Post by artem
If you wanted to attract as much people as possible to a product, on wh=
ich system would you choose to release first?
Speaking purely as someone who has extensive VMS knowledge, a little Wind=
ows ability and *zero*
knowledge of (or wish to know about) MACs or (especially) Unix systems, m=
y ideal emulator would look
It is shipped as a CD image, which I can burn. =A0I then take an old PC w=
ith no operating system on
it, and boot it from this image. =A0The image sets up a partition on the =
hard drive and loads itself
onto it, leaving the rest of the disk available for VMS to use. =A0When I=
reboot the PC from this new
partition, it comes up with the ">>> " prompt, and it is then up to me to=
load a VMS CD and install
it on the other partition, and set the appropriate console variables to b=
I don't care what operating system it has been developed on, as long as i=
t ships with the product,
and I don't have to see or maintain it (I imagine for licensing reasons i=
t will be some free variant
of Unix in single-application mode that boots and runs the emulator).
That way it transparently makes a cheap PC without and Windows (or other)=
license appear to be a VAX
(or Alpha). =A0I would also imagine the host operating system would be ju=
st enough to run the
emulator, and therefore would offer minimal overhead, as opposed to one t=
hat requires extensive
Now *that* would be a very interesting way to run an emulator. =A0Otherwi=
se, I would prefer to get a
Very reasonable request. What you describe can be provided by a "Linux
Live CD" which includes a basic bootable Linux and some appropriately
minimal subset of tools as needed to manage the OS and the emulator,
and in your particular case an installation procedure to install the
required data to the local hard drive rather than the booted CD (or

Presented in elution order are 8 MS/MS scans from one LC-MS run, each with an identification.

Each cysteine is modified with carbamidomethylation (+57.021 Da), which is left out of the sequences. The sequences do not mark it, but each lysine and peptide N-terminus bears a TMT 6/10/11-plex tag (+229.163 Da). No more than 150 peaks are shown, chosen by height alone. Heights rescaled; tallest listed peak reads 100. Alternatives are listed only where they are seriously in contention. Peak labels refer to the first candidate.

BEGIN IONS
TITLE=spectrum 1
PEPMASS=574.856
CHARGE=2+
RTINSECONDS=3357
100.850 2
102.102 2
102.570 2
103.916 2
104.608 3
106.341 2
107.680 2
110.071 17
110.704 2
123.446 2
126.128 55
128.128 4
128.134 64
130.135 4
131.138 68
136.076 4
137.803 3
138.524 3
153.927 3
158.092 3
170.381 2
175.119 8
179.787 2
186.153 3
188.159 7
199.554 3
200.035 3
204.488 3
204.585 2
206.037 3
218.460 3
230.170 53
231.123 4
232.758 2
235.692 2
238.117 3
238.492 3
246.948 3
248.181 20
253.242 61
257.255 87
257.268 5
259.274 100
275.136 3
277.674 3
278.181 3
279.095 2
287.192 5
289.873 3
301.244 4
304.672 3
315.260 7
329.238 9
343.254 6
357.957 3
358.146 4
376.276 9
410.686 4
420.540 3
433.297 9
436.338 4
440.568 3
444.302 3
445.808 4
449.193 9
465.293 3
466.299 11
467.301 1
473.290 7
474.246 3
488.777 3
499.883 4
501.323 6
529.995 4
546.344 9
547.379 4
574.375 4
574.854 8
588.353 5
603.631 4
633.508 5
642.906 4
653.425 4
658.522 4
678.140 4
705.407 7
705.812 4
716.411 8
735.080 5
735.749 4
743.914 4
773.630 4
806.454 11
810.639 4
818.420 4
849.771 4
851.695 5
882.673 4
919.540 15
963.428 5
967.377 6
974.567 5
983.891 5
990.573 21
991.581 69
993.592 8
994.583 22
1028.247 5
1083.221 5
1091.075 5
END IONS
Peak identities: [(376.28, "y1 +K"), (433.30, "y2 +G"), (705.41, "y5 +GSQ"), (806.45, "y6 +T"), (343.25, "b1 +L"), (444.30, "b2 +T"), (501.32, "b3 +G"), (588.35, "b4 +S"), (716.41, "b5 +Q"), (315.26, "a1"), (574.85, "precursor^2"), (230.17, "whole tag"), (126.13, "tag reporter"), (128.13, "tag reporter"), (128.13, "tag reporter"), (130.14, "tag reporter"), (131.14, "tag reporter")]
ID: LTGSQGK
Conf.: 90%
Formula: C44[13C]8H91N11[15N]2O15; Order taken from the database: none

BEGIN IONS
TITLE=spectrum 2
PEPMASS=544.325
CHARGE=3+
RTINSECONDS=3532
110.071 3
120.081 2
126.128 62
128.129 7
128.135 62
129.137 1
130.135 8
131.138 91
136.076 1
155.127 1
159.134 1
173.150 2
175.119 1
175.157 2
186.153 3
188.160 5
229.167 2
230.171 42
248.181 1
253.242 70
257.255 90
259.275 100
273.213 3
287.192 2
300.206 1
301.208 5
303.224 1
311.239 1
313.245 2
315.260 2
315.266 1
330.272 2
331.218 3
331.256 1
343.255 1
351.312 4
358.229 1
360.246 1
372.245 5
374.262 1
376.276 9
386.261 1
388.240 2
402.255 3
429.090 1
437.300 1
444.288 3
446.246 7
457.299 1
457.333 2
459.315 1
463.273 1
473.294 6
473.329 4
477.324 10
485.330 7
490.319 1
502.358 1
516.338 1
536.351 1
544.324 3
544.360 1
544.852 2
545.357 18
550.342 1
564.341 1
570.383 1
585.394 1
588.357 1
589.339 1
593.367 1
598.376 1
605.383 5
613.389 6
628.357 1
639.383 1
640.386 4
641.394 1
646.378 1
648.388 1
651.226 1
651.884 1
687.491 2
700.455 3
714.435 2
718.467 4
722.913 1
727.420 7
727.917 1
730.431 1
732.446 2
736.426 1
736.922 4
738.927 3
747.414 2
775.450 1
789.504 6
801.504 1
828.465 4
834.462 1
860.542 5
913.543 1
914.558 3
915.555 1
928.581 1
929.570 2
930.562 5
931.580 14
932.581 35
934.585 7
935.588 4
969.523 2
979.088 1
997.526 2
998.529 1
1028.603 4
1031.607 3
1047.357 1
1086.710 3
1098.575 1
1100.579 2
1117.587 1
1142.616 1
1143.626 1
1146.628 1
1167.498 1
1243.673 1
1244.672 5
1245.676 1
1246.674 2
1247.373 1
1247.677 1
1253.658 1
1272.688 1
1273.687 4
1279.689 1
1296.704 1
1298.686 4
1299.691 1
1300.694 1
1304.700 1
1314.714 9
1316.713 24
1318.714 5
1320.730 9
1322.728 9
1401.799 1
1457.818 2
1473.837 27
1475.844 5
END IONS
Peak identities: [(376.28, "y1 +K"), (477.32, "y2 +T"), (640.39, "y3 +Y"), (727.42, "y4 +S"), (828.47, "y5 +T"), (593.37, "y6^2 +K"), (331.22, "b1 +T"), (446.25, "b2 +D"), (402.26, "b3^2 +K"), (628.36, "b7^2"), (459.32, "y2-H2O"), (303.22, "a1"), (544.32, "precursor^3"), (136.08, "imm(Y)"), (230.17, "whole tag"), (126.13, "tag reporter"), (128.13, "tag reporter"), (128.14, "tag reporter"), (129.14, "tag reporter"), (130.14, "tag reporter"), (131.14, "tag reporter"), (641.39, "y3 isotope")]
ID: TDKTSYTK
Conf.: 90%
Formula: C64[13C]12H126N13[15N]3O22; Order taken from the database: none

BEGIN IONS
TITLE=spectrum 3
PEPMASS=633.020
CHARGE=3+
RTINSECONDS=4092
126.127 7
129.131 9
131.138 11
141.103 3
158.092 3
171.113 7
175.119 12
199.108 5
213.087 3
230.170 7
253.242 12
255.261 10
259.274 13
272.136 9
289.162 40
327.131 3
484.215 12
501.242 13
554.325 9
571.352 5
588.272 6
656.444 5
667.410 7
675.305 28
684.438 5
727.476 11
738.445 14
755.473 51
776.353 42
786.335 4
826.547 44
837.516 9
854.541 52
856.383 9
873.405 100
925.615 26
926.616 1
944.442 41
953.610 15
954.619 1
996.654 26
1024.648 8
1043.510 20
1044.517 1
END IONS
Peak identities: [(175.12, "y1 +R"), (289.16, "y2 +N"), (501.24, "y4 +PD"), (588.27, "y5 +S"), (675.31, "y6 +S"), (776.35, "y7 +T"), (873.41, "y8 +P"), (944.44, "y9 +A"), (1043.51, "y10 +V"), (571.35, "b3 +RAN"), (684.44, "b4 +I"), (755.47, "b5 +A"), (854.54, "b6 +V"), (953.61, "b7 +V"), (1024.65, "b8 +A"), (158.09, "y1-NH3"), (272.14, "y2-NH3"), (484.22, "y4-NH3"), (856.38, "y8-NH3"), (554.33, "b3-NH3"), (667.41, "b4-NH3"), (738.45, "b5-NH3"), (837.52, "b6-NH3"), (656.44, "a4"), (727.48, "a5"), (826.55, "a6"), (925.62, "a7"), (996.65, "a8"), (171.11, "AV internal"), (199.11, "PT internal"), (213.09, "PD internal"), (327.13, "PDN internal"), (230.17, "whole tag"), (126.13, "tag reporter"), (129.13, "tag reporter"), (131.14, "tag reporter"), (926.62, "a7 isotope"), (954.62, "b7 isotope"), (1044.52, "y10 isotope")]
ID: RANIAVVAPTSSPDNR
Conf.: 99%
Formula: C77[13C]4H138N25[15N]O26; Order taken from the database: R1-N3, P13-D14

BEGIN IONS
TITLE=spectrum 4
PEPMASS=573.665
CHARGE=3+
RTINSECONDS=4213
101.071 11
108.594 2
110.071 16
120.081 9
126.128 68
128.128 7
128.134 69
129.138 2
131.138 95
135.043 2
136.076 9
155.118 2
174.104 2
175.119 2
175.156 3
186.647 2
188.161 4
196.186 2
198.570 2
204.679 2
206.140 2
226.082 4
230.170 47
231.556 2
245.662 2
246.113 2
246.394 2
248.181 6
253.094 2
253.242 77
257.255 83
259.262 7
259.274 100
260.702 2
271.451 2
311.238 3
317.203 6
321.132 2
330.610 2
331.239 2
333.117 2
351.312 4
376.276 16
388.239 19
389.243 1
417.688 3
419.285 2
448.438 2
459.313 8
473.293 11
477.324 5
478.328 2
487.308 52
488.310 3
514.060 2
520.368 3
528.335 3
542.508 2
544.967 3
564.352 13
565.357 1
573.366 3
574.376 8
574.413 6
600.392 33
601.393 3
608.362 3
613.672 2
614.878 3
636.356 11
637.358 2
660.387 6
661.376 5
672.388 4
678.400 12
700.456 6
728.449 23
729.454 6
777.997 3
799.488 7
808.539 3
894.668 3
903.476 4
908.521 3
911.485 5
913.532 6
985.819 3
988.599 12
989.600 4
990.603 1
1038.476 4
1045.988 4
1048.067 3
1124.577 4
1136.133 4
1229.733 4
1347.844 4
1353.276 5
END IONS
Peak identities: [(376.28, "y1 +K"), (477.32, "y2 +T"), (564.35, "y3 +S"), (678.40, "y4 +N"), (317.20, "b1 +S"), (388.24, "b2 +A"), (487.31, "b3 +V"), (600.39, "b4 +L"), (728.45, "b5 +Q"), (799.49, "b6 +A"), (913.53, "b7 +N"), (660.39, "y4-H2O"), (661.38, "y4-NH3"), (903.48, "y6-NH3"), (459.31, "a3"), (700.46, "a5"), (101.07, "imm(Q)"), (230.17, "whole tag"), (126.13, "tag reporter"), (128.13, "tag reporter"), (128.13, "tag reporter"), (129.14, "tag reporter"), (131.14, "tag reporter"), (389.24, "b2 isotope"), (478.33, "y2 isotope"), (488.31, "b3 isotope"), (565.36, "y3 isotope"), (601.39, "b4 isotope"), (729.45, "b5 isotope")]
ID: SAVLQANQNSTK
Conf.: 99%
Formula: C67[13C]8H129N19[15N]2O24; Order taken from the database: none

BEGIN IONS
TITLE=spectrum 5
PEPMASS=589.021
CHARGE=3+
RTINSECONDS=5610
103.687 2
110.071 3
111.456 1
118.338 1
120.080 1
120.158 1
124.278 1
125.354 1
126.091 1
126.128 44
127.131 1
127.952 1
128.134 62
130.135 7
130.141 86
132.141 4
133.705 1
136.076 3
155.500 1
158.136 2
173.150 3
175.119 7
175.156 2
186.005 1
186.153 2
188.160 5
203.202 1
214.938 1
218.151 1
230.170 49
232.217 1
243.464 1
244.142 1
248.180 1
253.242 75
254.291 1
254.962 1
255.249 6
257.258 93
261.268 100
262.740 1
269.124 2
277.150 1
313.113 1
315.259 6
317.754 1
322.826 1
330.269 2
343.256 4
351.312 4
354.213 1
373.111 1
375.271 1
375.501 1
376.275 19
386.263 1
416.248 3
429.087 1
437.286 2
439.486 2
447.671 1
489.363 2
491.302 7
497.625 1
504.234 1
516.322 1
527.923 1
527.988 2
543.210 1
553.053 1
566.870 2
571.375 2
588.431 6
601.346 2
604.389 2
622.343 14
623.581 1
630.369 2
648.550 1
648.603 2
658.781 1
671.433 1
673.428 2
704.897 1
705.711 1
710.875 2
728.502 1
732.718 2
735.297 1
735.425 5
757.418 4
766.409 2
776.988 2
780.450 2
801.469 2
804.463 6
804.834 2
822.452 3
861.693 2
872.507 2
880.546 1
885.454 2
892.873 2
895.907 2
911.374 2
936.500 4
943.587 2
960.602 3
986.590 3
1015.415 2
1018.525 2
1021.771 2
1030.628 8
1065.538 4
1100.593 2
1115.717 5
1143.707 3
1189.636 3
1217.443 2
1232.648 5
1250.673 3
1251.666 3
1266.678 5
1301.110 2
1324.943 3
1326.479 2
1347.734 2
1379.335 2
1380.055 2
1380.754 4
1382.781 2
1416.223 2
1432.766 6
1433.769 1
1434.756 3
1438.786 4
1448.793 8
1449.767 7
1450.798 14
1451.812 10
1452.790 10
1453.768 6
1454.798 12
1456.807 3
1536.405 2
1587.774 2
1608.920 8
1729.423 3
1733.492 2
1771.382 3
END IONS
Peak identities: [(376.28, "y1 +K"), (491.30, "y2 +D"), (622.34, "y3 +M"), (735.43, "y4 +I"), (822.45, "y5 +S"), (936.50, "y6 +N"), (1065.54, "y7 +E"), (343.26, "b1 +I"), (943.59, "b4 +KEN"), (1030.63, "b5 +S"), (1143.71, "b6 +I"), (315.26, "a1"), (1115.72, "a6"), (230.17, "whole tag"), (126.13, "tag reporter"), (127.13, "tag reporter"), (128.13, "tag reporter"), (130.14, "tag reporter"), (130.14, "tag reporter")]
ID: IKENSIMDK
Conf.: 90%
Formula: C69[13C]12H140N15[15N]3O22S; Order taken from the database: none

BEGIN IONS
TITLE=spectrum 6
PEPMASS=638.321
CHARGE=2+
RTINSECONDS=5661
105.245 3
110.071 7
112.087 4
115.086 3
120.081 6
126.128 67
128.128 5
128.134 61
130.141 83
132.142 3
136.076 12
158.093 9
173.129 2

USB stick or whatever).
Putting to one side the "local install" part, there are many of these
Live Linux things which exist already. I haven't built one myself
(yet) but I am told it's not that difficult to do, and I can confirm
from personal experience of various flavours of them that on any
reasonably recent PC they are not difficult for users to use. They
vary from trial version of a full Linux to various application-
specific things such as "gparted" (a partition editor on a bootable
disk, which will move, resize, whatever, various kinds of disk
So, it should hopefully be relatively simple for someone with the
relevant skills to build the generic bit, and probably not that
difficult for someone to do the "copy (hidden) OS and emulator to
local hard drive".
I keep a "live" on a USB stick and a SD memory card as well as on a CD.
Post by artem
Or it could be relatively simple, IFF these emulators were built for
Linux as well as (instead of?) Window boxes.
You need a MUCH LARGER font for that IFF. ;)
VAX, the rest of the system is nary usable. In most of the cases, these
emulators are being sold to replace aging VAX hardware. I don't believe
would be wise to heed this request.